My First Year On The Road

What a year!

Has it been a year already?

Has it only been a year?

A year ago on May 23, 2018, I wrote and published my first blog as a RoadBroad! Actually it was my first blog post ever. Thanks to Melanie for having the wonderful idea to start a blog. I became an official RoadBroad and have been writing about my journey ever since. The first picture I ever included on a blog was a picture of one of my cats. I bought a new suitcase to make a road trip to Boulder, Colorado for one of Max Regan’s writing retreats and Hannah (the cat) was trying to figure out how to pack herself into the trip.

I still hold fond memories of meeting with other writers, having writing meetings at the Dushanbe Tea House and gazing at the Flatiron Mountains. I am including some of my favorite photos from that first road trip in this blog post. This was my first trip to Colorado and can’t wait to return.

May 2018 was also notable because that was when I retired from a 25 year career of being a Social Services Administrator for local government. I had been either working, going to school, being a part‐time adjunct faculty member, going to school some more, etc., since the age of 15. I completed all requirements to secure a pension and health care into my senior years. It was time for a change.

Now my entire life revolves around creativity. Either I am engaging in creative activities or I am appreciating the creative work of others. The Vincent Van Gogh exhibition is still going on at the Museum of Fine Arts. I have to go at least one more time before it ends.

Since May 2018 I have been a full‐time writer. Sometimes I submit a piece of writing and it gets accepted. Sometimes it doesn’t. I keep reminding myself that I am not personally being rejected. I merely wrote a story or essay that was not accepted for a particular journal. I continue to work on a book about Memphis, Tennessee in the 1960s and 1970s.

I am also a visual artist. I’m a photographer and I work with collage. In my spare time I take art classes at the Glassell and this summer I will add a class at the Art League of Houston to my list of visual studies.

There was one not so fun part to this past year; I discovered I had arthritis. Then I had physical therapy, bariatric gastric sleeve surgery, got to where I could walk a lot again and enjoyed many classes in water aerobics at the local YMCA.

I’ve read a lot of books and attended many lectures by other writers and authors. I love hearing other writers talk about how they write and what their creative process looks like. I heard Annie Lamott who was absolutely inspirational. Getting to hear Annie Lebovitz talk about her life as a photographer was fascinating.

My Dear Friend and I have walked many miles through the Museum of Fine Arts, The Museum of Natural Science, Bayou Bend, Rienzi and various other art galleries. We have attended performances at the Alley Theatre, Houston Ballet, Houston Symphony, etc. We have traveled to the beach over the winter holidays and Austin for a sister writer’s book launch.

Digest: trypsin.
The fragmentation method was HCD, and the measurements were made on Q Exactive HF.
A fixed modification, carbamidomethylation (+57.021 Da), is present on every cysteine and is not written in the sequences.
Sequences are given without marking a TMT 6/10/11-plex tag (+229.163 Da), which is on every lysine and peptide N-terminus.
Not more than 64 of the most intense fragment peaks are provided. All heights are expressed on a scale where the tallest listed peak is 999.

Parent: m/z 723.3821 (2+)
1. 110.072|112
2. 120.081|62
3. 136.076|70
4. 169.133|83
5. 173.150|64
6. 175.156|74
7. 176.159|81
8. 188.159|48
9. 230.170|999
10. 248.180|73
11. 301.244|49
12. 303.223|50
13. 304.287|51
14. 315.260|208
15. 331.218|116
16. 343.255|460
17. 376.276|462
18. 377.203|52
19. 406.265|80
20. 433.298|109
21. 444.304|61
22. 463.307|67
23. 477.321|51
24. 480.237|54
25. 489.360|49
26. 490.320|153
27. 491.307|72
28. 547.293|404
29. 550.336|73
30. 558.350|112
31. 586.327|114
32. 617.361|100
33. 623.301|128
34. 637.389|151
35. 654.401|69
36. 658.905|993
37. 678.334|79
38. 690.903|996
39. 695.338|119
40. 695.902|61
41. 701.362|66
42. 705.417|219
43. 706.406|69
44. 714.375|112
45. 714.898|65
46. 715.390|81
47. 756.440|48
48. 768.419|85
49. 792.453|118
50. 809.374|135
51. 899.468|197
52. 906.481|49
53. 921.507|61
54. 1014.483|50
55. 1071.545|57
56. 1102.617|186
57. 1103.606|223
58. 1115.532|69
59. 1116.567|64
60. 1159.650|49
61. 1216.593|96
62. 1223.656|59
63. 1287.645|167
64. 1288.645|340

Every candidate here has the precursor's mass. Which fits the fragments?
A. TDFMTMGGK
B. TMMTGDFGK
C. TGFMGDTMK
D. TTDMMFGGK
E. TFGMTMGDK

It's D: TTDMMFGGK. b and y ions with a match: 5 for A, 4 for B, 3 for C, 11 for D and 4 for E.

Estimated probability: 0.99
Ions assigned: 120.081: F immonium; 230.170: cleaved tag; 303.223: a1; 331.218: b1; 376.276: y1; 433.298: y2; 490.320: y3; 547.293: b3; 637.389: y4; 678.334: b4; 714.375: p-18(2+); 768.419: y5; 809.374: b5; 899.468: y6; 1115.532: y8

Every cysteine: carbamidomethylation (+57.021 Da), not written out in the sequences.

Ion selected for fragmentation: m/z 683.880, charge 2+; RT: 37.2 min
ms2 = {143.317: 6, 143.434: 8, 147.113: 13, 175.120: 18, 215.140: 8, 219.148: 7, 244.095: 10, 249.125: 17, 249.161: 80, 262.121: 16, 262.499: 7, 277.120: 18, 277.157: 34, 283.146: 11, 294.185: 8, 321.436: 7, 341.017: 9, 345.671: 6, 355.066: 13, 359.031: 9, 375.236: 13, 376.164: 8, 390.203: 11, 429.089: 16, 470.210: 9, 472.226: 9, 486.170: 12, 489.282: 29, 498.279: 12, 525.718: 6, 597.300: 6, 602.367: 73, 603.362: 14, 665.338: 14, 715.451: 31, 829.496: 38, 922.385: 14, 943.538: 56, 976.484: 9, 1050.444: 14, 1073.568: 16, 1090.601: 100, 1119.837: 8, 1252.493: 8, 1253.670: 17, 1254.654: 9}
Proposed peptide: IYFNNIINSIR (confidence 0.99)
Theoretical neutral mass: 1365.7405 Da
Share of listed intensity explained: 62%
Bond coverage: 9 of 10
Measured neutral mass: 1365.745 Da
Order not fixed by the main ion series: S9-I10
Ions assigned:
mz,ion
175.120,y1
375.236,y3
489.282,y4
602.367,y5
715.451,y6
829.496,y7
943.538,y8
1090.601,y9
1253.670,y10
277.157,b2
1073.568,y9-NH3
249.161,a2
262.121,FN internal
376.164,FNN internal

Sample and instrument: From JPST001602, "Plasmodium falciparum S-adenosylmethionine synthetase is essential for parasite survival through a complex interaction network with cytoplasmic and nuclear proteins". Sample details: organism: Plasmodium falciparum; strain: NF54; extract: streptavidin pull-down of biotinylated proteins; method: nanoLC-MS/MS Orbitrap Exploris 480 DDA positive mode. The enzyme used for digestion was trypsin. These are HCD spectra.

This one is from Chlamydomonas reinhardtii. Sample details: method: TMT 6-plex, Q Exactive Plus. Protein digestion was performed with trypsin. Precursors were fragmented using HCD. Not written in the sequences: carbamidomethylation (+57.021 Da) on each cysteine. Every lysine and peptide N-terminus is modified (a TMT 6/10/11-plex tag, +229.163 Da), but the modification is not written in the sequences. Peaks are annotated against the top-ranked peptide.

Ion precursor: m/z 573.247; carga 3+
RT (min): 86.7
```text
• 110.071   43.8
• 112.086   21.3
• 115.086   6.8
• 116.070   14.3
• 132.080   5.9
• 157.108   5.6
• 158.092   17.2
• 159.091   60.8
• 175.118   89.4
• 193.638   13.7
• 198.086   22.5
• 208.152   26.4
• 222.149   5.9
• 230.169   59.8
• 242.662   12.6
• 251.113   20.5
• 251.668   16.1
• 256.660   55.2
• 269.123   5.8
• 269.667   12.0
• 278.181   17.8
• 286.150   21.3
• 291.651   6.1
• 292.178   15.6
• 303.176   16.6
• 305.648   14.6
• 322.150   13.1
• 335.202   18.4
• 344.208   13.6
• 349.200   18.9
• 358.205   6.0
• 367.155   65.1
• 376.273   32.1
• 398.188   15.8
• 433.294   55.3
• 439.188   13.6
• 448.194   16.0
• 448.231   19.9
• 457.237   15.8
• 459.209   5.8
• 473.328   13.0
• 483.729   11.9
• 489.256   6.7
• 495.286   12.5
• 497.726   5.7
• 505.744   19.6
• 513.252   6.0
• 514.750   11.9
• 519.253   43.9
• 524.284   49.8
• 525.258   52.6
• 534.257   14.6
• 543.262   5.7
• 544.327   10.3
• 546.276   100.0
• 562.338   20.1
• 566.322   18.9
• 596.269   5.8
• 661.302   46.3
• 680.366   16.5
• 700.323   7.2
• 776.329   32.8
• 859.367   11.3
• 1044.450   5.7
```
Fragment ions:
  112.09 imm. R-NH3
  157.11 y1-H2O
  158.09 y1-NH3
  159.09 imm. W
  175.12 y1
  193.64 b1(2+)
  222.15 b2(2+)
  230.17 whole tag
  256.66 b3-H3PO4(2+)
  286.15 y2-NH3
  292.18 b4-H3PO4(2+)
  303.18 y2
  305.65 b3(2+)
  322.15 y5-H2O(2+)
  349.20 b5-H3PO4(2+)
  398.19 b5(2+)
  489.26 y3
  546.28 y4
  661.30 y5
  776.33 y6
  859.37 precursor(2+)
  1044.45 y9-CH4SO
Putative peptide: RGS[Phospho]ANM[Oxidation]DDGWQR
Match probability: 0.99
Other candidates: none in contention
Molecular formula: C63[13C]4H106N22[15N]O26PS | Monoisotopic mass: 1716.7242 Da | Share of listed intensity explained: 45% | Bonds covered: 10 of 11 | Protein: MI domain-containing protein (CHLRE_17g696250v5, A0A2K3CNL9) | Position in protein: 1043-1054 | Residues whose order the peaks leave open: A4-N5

As a RoadBroad, I have enjoyed my creative journey and love this new phase of my life. I am going to continue my journey as a RoadBroad and look forward to sharing everything I see and learn with you. Here’s to another RoadBroad Year!

Until next week.….

Rainy Days and Color

The weather in Houston can be so mixed. Except for the summer. During the summer temperatures are hot and the humidity is high. The only variation involves hurricanes and tropical disturbances. Those are no fun.

Yet, this time of year the weather can be cold or warm or rainy or beautifully sunny. Just the other day I posted on Facebook about how beautiful the day was with full sunshine and comfortably cool temperatures. The rest of the country was experiencing snow, ice, more snow and then blizzards.

This week here in Houston it is rainy. It was rainy yesterday and it is still rainy today. It will be rainy for a couple of more days. Sometimes it might just be cloudy, but then it will rain again. Not tropical disturbance rainy or hurricane rainy. No flooding. No worries. Just rain.

The days become gray. Dull, gray, dreary, rainy days. It is almost as if gray is the only color in the world. Is it just my imagination or has all the color been sucked out of the cars in the parking lot? Do you see any color there?

Really?

That is why my Dear Friend (DF) and I went to the Houston Museum of Natural Science this week and caught the exhibition called Biophilia.

What is Biophilia? I am so glad you asked.

The artist Christopher Marley has made a career of going out into nature all over the world and finding animals, bugs, water creatures, land creatures, flying creatures and snakes. Then, by capturing the innate beauty and color that naturally exists in nature, he makes beautiful art.